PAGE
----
WOW!! What excitement you have experienced! You must have very alert reflexes and skills to navigate the NW passage with all the surrounding obstacles you’ve faced. Other than food all over your cabin, sounds like you really did well. I laughed when you said “don’t mess with my food”. Hope you can still complete your circle around the America’s without your auto-pilot. Sounds as though you’ve sailed without it successfully before, so all should still go well. May the good Lord keep you safe…
    Karol Harlan

  7. David Sterling says:

    Hello Matt,

    My hat off to you young man. You are one of a few to traverse the NWP – and you did it alone. Even if it stopped today it would be an incredible journey.

    Dave Sterling

  8. Neil Emerton says:

    Congratulations on getting through the NWP.

    There are quite a few people I know following your progress from here in Aus, and I am not a sailor, but hell it must be cold! We have no idea what sea ice is. We have just had a bloke named Bruce Arms break the record for circumnavigating Aus, solo in a big Cat, and encountered some interesting times as well.

    Keep up the good work and I’ll be glad to see you heading South in the Pacific.

    Good luck and fair winds mate.

  9. Dick Herb says:

    Matt–visited ERS last week–got your addr and just spent the last hour laughing, tearing up, shaking my head in wonder and pride and thinking how far this all is from weekend breakfasts, work crews, motorcycle oil changes, and the Field of Dreams.
    a) you remind me of the ERS bears…the nite you had the chicken/corn “catch it if you can” adventure in your cabin…with the bears as they were raiding a dumpster… “don’t mess with my meals.”
    and
    b) in my “mid 70’s ness”…doing things purposely at half speed to accommodate age related brain fatigue with your purposely working at half speed fatigued after a 50 hour watch.

    Nice going (which isn’t a strong enough descriptive for what I’m feeling for your accomplishments). Carol and I look forward to following your adventure.

    Dick

  10. Matt,
    Keep up the good work! Hard to believe you went through the place where Amundsen was frozen in for the winter, as he completed the first transit of the NW passage in recorded history. Keep safe as you get past Alaska and out into the Pacific.

    Richard
    Severna Park, Maryland

  11. Tom Wilbanks says:

    Been tracking your progress and amazing that you have kept moving so well through such headwinds and opposing seas. Wish we could air-drop you a new auto pilot, but maybe the jerry-rig as suggested might help avoid such long hours at the helm. You’re not missing much here, although we did have a 5.9 earthquake yesterday located in central Virginia. They felt it all the way up to CT. Strange. Be well and we’ll watch for you to round down to the Pacific hopefully soon!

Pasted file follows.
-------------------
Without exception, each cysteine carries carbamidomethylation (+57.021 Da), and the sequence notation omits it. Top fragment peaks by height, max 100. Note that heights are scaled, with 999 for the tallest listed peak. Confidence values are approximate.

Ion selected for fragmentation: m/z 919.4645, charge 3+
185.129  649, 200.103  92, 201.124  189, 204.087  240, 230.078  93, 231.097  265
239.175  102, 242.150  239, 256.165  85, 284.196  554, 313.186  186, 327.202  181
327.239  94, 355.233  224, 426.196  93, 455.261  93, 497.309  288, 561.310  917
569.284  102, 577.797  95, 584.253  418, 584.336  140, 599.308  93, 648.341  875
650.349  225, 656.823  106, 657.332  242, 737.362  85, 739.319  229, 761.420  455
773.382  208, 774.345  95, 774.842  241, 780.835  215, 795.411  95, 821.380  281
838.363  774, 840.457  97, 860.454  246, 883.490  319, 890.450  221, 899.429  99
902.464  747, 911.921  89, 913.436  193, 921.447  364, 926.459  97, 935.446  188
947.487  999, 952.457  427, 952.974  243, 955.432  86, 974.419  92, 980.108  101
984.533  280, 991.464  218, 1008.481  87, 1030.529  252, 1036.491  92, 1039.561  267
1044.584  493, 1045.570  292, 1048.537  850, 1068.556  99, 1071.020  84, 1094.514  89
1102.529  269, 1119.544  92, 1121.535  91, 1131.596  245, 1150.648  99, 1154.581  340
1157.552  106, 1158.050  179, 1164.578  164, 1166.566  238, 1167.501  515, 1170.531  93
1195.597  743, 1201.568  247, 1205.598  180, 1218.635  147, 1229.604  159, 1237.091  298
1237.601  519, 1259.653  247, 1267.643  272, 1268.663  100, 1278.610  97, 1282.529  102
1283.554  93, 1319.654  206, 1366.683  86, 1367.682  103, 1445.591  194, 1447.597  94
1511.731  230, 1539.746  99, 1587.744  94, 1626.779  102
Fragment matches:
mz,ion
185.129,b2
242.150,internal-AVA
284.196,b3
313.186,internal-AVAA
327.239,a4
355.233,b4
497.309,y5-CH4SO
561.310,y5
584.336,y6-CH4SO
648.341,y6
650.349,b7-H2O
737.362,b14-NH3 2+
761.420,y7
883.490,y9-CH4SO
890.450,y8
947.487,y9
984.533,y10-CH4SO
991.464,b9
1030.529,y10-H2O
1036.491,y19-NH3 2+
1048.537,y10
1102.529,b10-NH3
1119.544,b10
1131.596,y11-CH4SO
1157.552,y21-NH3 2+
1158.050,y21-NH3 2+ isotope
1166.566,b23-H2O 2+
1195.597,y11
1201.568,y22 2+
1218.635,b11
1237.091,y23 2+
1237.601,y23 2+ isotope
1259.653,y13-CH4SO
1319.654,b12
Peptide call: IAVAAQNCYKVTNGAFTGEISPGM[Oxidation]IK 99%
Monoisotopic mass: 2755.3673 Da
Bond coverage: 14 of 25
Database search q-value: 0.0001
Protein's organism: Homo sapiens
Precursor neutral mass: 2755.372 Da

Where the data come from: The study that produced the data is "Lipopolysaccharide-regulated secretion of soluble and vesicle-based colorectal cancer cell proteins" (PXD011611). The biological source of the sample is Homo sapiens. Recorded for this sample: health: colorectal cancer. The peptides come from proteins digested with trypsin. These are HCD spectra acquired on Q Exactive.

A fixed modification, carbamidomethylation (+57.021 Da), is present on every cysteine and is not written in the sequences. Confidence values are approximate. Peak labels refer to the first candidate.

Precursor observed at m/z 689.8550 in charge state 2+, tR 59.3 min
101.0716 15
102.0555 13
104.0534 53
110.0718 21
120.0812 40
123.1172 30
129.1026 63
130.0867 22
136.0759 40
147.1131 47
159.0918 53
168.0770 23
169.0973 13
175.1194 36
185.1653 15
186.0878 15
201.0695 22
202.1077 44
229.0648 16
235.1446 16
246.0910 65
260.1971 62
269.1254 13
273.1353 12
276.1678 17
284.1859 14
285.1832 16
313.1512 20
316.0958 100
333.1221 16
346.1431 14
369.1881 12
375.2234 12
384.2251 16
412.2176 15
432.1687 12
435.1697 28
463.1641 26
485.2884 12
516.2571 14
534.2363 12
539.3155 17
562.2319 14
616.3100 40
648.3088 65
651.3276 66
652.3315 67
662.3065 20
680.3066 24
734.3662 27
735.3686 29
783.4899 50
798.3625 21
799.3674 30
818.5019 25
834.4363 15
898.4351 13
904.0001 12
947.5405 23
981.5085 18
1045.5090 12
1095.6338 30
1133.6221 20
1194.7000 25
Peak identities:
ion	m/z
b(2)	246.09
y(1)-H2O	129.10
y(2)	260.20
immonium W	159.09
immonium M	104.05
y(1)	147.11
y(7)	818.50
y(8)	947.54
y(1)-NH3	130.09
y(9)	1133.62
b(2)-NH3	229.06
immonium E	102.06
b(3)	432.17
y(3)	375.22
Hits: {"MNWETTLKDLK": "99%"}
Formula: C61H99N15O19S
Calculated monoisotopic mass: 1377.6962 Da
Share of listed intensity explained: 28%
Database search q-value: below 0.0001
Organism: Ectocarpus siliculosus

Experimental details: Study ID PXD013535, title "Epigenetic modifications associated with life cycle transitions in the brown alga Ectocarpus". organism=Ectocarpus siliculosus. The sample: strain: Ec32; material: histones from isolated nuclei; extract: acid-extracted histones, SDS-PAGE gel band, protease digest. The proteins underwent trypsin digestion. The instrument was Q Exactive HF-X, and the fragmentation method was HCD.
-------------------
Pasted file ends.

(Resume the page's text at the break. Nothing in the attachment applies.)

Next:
Tom W.
    Alexandria, VA

  12. Julia says:

    I’m so glad ! you made it through the sliabh oighirs, the ice mountains. Congratulations.

    You have left your name in the inlets and bays of the far north.

    Julia

  13. Dave Hoskins says:

    Congratulations Matt!
    I was in Newport, RI last week ogling the fancy yachts and sail-boats thinking of you and wondering about your progress through Queen Maud Gulf and points West and was thrilled to see that you made it through.
    P.S. – You might want to leave those bits of corn and chicken on the walls and ceiling of your cabin just in case you run short of food later on. Just an idea.
    Dave Hoskins

  14. Celeste Di Iorio says:

    Wow Matt, congratulations! It’s been a few weeks since I looked at your progress – you’re an animal! Ha! I think about you very often and am happy to know you made this part of your journey.

    Eli just came back from his 14 day Outward Bound Maine Coastal Sailing trip. He was definitely challenged, as there were 14 folks aboard a 30 ft ketch rigged pulling boat! He is a sailor at heart, I think!

    School starts for us on Monday, and I have been busy as hell getting ready for staff and students. One more year – at least! I’m ready to get the hell out of here and live on the sea!

    Lots of love to you and fair winds dear,
    Celeste

  15. Douglas and Lang says:

    Gee Gosh Matt , your website was introduced to me by a sailor that wanted to do your voyage in reverse of the NW passage .

    http://www.sailblogs.com/member/bccjunessa/

    It seems soooo v spectacular of your progress to the west ,,,,, I am glad that you can sacrifice yourself and your boat on this first part of your journey ,,,,,

    Water , Water , Everywhere ,,,,, You are in It !!! L O L Douglas in Singapore

  16. Colin Willett says:

    Matt and others; St. Brendan nee Mamie when LeeD wieland and I donated her/him to C.R.A.B. must be enjoying real sailing-unlike getting only as far as Bay Bridge during our five years of ownership. Gordon Hempten who donated Mamie to C.R.A.B. before we bought her from C.R.A.B. must be watching you from above, looking after you, and wishing he had been with you in person instead of in spirit only!